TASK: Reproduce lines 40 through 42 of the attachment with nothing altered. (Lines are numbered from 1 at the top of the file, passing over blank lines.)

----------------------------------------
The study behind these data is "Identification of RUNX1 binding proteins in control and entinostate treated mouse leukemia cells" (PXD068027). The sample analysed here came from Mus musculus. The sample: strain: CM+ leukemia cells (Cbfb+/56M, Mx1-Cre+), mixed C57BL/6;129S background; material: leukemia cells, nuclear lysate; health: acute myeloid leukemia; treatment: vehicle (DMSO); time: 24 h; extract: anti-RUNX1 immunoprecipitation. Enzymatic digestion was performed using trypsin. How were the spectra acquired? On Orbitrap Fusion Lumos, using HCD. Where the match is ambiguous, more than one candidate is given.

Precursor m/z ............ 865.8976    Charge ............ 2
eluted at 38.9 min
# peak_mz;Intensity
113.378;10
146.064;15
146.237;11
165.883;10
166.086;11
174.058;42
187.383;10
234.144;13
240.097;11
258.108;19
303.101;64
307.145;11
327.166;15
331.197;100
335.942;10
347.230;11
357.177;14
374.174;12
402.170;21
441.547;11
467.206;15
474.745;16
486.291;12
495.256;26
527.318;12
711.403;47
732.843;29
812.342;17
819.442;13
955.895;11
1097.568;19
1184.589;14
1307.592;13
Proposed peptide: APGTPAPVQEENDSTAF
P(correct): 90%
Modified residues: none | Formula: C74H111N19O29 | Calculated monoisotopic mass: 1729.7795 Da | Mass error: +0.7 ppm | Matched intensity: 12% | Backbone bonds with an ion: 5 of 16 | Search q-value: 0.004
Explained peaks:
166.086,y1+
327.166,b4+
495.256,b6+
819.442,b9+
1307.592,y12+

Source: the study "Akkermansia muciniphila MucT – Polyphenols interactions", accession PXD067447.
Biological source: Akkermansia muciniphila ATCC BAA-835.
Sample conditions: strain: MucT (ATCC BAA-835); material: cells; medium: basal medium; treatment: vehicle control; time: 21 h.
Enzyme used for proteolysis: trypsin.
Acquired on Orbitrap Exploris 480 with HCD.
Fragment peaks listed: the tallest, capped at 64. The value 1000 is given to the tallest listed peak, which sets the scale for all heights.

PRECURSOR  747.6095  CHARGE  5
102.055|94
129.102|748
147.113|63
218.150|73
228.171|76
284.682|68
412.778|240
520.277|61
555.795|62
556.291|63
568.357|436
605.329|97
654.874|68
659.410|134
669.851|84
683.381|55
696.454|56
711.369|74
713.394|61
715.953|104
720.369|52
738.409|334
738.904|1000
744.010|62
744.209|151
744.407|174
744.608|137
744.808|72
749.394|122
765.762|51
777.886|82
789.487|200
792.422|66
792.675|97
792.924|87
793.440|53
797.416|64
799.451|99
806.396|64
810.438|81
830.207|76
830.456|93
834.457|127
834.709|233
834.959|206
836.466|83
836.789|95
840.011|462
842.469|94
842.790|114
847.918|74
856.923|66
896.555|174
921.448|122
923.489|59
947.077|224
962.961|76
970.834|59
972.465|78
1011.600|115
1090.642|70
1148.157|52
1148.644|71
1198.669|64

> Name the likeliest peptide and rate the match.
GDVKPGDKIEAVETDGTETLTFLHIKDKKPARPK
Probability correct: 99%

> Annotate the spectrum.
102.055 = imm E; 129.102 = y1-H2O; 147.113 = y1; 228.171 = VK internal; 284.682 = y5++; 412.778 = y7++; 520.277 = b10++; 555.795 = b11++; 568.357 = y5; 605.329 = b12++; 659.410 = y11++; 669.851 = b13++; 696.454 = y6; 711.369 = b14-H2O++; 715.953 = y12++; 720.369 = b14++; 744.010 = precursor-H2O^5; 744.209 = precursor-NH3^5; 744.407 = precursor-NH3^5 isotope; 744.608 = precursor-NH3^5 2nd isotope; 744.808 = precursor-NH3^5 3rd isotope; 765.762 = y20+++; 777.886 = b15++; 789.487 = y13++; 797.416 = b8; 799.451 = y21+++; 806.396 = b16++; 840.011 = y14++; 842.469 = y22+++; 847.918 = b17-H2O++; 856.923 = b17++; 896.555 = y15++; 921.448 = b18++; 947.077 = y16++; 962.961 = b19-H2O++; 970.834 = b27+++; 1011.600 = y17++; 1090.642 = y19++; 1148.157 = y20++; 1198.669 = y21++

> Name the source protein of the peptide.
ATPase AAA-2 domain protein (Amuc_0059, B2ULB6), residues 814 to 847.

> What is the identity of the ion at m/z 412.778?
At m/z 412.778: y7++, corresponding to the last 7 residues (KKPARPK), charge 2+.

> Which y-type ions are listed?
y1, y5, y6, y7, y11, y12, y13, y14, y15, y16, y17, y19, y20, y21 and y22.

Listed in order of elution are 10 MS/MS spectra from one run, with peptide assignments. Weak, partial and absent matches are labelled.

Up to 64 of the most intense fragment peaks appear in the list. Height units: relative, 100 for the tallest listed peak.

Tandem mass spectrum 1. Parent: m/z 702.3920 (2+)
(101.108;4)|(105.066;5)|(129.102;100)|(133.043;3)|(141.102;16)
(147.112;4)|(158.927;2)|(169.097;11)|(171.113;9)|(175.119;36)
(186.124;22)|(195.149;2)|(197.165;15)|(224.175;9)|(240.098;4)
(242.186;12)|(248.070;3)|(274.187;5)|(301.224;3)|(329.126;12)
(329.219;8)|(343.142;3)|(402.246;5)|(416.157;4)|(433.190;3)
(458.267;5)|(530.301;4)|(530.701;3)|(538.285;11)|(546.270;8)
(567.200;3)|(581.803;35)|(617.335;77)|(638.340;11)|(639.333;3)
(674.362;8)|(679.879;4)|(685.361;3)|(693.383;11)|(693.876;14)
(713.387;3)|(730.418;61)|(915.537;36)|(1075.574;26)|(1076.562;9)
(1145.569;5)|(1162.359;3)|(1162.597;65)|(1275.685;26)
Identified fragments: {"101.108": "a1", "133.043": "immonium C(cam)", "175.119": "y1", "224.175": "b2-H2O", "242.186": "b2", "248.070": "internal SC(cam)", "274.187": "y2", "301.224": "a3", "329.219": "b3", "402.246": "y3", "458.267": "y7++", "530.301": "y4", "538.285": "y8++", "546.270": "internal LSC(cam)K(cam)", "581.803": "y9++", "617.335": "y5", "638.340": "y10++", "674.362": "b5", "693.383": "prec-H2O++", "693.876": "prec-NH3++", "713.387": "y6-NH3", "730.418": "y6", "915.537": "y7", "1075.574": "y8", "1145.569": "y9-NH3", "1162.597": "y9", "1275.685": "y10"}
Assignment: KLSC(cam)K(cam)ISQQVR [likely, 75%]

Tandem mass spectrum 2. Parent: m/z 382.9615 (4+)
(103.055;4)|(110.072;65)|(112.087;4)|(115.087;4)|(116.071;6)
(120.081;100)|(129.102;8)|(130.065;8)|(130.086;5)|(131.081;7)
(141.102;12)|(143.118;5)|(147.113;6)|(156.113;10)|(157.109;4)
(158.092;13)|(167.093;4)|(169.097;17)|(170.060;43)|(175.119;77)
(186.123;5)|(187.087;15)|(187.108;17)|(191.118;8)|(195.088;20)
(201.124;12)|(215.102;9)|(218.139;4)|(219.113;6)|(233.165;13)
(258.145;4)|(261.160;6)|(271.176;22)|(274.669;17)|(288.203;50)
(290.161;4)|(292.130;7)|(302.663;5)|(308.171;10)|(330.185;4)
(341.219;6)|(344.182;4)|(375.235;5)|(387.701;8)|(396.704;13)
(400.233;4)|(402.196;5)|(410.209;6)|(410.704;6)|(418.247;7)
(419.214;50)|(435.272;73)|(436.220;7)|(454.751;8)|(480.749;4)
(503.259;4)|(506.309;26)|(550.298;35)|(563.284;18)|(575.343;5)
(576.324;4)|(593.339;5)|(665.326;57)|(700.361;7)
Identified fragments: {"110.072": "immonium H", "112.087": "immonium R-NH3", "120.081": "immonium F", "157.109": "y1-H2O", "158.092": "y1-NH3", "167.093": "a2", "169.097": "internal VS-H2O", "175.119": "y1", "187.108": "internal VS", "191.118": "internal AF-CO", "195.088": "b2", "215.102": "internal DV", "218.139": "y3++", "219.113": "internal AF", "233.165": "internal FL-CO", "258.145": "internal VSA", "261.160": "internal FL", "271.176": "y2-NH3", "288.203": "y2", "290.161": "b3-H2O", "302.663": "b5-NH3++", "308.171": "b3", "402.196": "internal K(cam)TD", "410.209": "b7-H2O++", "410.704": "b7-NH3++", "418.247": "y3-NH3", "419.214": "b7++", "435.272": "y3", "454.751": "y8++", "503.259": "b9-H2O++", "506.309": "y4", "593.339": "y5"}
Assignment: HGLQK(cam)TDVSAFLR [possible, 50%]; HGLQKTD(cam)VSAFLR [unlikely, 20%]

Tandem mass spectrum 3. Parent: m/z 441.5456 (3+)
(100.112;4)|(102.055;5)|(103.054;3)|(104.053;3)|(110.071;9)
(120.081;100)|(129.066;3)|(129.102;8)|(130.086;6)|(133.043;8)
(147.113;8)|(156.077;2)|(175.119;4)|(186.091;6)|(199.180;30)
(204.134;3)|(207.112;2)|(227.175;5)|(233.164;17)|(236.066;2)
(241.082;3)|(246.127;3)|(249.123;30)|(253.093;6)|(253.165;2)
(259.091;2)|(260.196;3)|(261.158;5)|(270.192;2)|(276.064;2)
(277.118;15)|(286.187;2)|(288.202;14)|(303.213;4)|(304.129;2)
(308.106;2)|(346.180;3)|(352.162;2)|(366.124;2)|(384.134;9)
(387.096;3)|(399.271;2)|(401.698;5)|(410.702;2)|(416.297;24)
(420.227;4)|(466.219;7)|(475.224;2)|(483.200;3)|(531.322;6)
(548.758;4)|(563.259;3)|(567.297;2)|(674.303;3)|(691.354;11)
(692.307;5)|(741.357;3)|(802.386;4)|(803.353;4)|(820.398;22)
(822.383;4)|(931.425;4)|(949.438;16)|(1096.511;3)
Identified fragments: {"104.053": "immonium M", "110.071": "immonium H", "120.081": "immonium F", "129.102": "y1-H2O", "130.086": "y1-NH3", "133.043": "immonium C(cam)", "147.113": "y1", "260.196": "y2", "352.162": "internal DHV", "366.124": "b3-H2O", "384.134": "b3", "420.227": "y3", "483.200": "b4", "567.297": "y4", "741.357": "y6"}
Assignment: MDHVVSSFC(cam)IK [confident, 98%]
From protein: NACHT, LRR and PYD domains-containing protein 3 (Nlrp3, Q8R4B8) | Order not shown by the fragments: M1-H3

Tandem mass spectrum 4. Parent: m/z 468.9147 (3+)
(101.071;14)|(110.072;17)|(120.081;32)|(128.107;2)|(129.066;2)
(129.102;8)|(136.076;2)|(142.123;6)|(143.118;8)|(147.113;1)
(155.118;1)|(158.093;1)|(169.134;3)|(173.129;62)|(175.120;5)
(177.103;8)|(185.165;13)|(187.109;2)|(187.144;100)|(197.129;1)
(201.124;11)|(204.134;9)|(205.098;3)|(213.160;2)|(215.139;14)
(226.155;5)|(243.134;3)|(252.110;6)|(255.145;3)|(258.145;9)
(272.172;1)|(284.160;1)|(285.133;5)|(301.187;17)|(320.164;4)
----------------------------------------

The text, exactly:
Modified residues: none | Formula: C74H111N19O29 | Calculated monoisotopic mass: 1729.7795 Da | Mass error: +0.7 ppm | Matched intensity: 12% | Backbone bonds with an ion: 5 of 16 | Search q-value: 0.004
Explained peaks:
166.086,y1+